Europe's secular decadence is so advanced and comic that its only real objection to Turkey entering the European Union is that it might raise the continent's moral standards. The fear among European diplomats is not that an Islamic country of 70 million people might hasten the Islamization of Europe but that Turkey might criminalize adultery. No joke. "Turkey Moves Closer to EU After Retreat on Adultery Law" and "A Tough Adultery Law Could Block Turkey's Entry to EU" were a few of the non-satirical September headlines in European newspapers. The "Copenhagen criteria" is the EU's non-satirical measure for determining whether Turkey possesses the cultural qualifications to enter Europe.
Vatican Cardinal Joseph Ratzinger has warned that Turkey's entrance into the EU could supply one of the final nails in Christian Europe's coffin. Turkey, he said, "has always represented another continent in the course of its history, in permanent contrast with Europe." But Chris Patten, the European Union's external affairs commissioner, says that Christian Europe is already dead. So how can Europe object to Turkey joining it? "I certainly don't think we can say no to Turkey on the grounds that we are a Christian club," he has said.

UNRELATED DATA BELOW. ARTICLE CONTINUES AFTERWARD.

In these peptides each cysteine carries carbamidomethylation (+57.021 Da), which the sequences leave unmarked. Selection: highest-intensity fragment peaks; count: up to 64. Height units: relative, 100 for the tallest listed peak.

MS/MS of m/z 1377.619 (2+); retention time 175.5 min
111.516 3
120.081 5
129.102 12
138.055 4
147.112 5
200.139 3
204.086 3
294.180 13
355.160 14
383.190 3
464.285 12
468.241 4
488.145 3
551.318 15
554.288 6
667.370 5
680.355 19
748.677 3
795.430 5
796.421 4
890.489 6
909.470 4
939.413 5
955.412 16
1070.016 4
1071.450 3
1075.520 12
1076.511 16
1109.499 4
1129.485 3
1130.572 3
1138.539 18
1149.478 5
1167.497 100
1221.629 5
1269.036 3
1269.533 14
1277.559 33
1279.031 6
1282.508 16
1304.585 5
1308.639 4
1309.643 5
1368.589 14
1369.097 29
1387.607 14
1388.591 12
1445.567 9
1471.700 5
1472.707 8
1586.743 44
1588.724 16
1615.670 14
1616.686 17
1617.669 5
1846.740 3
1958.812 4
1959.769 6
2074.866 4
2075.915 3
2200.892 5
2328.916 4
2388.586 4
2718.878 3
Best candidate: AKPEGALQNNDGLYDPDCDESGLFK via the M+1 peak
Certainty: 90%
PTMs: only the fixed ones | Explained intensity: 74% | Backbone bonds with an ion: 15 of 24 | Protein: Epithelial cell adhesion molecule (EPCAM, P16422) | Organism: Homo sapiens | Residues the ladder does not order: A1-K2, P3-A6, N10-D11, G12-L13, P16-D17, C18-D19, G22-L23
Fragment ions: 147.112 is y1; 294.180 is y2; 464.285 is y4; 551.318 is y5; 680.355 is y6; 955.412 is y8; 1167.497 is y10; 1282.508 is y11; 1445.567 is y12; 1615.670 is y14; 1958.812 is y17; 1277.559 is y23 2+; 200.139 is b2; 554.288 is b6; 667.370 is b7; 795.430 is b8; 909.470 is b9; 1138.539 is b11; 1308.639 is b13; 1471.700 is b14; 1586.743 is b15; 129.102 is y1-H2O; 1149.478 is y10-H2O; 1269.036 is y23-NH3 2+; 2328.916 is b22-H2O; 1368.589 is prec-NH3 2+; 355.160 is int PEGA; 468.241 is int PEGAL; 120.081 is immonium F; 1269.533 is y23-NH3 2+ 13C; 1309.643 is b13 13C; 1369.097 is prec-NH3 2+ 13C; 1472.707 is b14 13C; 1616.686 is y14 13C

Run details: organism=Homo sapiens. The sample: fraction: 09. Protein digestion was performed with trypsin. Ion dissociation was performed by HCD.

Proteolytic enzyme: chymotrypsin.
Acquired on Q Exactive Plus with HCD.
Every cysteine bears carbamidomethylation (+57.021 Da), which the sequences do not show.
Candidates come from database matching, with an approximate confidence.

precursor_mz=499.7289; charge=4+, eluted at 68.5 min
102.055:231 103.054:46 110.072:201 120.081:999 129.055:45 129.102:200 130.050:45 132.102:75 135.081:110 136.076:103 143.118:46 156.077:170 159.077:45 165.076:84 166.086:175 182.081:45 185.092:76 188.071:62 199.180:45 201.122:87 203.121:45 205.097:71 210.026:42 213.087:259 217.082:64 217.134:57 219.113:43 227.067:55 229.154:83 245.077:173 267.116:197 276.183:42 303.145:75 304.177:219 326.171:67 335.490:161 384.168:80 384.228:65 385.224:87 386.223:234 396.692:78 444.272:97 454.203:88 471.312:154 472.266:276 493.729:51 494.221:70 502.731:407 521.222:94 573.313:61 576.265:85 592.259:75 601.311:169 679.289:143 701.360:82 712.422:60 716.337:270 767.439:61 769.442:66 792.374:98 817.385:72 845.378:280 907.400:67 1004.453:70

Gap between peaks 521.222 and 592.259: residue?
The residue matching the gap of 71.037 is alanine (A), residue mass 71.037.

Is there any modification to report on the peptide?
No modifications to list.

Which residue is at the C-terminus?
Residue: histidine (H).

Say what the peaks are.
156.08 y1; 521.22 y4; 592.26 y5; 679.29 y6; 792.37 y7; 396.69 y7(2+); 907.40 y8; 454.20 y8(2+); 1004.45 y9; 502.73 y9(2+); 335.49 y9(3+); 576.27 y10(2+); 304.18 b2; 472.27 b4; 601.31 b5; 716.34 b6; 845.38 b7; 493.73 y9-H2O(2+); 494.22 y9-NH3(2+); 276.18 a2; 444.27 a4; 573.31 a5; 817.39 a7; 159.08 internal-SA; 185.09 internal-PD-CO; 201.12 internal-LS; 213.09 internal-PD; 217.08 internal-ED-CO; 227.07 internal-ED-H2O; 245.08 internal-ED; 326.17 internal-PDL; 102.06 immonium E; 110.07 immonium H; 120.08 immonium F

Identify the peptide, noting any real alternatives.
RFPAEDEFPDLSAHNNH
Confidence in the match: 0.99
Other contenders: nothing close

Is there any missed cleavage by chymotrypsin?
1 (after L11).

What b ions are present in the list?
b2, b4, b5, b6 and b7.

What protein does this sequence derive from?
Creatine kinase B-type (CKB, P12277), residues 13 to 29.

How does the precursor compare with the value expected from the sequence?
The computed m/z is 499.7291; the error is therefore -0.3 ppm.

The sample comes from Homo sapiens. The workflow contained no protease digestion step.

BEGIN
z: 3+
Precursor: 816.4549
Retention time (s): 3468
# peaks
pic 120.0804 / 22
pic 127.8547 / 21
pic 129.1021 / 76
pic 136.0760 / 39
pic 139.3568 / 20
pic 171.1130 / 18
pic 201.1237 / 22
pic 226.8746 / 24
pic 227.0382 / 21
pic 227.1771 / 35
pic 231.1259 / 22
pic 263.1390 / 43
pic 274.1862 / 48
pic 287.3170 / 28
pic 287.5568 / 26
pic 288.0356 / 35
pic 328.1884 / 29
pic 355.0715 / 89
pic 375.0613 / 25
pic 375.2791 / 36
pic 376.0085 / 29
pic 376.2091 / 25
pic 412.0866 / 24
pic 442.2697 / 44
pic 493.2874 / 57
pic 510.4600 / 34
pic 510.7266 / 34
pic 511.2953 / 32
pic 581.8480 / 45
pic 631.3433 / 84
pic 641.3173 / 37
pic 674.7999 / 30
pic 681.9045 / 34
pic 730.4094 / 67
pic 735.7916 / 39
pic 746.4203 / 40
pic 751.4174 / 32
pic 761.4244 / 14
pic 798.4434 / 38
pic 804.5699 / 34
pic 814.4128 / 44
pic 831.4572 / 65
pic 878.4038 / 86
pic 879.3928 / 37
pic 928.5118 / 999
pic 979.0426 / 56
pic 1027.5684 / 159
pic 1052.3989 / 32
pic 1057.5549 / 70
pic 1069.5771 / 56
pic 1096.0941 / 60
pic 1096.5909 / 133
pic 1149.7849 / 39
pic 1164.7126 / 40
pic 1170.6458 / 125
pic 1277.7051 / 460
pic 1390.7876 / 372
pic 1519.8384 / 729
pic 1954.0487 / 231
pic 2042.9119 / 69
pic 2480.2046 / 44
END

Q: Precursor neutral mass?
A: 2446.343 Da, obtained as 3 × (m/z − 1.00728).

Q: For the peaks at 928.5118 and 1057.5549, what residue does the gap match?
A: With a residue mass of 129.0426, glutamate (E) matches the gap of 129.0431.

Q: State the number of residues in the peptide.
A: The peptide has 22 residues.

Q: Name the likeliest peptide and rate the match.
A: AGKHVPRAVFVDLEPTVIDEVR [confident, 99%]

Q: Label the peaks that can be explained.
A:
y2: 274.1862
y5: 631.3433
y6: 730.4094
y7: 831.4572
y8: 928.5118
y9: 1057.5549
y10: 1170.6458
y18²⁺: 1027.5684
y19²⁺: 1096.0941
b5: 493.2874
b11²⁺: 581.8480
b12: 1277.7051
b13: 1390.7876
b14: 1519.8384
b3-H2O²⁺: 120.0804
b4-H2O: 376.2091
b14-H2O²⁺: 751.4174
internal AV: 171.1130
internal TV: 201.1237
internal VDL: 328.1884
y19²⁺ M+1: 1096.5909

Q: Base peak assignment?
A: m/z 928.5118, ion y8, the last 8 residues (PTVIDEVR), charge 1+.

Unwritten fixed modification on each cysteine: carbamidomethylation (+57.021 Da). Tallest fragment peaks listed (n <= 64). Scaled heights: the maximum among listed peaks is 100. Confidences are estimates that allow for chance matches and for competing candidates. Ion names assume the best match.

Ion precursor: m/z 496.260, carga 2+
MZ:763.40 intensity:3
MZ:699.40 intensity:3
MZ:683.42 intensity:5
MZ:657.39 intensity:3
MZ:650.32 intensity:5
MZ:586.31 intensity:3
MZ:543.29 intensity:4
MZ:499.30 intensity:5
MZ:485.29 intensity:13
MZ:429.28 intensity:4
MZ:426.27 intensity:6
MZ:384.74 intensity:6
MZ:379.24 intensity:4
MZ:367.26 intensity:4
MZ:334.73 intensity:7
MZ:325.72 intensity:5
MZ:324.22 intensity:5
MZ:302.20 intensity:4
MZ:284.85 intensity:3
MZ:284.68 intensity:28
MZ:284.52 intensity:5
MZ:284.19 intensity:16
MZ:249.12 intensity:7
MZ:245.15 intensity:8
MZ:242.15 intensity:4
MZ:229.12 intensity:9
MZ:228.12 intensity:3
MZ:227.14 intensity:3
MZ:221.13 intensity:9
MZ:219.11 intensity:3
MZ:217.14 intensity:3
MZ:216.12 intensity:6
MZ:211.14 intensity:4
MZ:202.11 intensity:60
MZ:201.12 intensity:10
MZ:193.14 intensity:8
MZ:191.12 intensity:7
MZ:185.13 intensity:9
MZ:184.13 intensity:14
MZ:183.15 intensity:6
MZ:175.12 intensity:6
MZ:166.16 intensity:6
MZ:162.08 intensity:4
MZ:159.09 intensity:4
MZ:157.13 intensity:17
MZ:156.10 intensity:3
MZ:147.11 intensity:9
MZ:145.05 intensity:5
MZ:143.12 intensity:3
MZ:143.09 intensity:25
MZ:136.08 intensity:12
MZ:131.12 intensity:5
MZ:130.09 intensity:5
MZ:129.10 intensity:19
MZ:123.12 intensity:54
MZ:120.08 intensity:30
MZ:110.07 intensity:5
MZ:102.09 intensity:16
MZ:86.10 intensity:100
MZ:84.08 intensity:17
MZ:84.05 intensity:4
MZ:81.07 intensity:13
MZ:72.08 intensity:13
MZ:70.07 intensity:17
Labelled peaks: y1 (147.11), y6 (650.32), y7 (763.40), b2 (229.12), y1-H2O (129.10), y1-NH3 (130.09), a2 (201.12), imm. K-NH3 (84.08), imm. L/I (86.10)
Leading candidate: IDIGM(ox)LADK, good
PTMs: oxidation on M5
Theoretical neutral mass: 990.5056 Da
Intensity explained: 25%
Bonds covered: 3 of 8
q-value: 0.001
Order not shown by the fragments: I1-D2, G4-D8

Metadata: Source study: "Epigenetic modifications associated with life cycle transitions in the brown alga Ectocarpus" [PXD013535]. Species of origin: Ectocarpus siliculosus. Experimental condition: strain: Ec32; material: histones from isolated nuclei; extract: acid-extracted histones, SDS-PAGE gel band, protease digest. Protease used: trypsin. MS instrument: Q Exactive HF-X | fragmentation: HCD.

Frits Bolkestein, a Dutch European Union official, said in September that Turkey's joining the EU would mean a Europe "Islamized" and likely to "implode." Bolkestein noted that in 1683 at the battle of Vienna Europeans defeated the Ottoman Turks. If Bernard Lewis is right about Islamic demography, he said, lifting the Islamic siege of Vienna will "have been in vain." To which the European left responded: So what? One European editorial savaging Bolkestein for this speech was titled, "Open the Gates of Vienna."
Ratzinger calls this "self-hatred." It is certainly self-delusion. The European secularists like Chirac who think that they can ride the tiger of Islam will be eaten by it.